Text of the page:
The voice cast of the film is stellar. With a massive array of incredibly talented actors lending their voices to their animal counterparts, they truly keep the film’s spirit alive. Sir Ben Kingsley bleeds power and guidance as Bagheera. Idris Elba feeds fear and strength in the tiger Shere Khan. All of the main voice cast and the supporting voice cast do their character’s justice and truly make you connect with them. These aren’t just animals speaking, these are characters with thoughts and feelings, characters that could easily be human in another setting. But how far can these CGI animals carry the film when our main character is a little boy no older than 10? How does The Jungle Book fare in the hands of newcomer Neel Sethi? Well, I’d say decent at best.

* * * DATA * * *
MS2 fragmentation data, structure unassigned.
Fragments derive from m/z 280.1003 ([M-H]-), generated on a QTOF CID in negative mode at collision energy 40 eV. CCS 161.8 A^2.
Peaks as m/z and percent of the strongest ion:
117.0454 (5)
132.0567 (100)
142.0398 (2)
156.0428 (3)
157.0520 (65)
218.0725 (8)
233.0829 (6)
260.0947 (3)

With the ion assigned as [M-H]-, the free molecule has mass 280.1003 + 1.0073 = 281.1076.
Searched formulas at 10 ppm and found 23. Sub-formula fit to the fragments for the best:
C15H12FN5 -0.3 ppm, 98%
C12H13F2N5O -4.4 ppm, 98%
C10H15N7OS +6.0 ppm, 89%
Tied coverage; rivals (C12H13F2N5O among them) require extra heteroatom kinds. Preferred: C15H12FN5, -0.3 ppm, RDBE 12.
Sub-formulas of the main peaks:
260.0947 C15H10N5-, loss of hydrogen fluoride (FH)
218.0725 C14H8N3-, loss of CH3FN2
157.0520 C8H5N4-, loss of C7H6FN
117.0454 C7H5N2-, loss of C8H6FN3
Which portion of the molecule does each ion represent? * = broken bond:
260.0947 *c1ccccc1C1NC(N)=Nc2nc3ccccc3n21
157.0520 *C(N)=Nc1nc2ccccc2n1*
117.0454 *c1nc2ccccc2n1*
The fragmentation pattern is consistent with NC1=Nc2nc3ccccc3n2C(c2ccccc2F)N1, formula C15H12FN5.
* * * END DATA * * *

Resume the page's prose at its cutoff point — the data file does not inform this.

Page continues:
Sethi looks the part for sure, he looks just as Mowgli should, but I had one major question through the entirety of the film while watching him. Was Neel Sethi acting innocent as Mowgli, or was he just acting poorly? This is a rough concept for me because I don’t want to hinder a young talent’s growth. Child actors are very often incredible hit or miss. We either get a very lackluster performance from someone who hasn’t truly grasped the art of acting yet or we get someone who by all means should not be as talented at such a young age. (I urge you, if you have not already, to check out Jacob Tremblay in Room.) Neel Sethi is sort of a balance in between the two sides of this argument. He isn’t jaw dropping impressive, but he isn’t cringe worthy either. Now is this the fault of the child actor or the fault of the script? I think it’s a little bit of both. It feels as if Justin Marks’ script spent far too much time focusing on the animal characters for fear of being mocked by the audience. Mowgli is the center of attention but his thought process seems cloudy at times.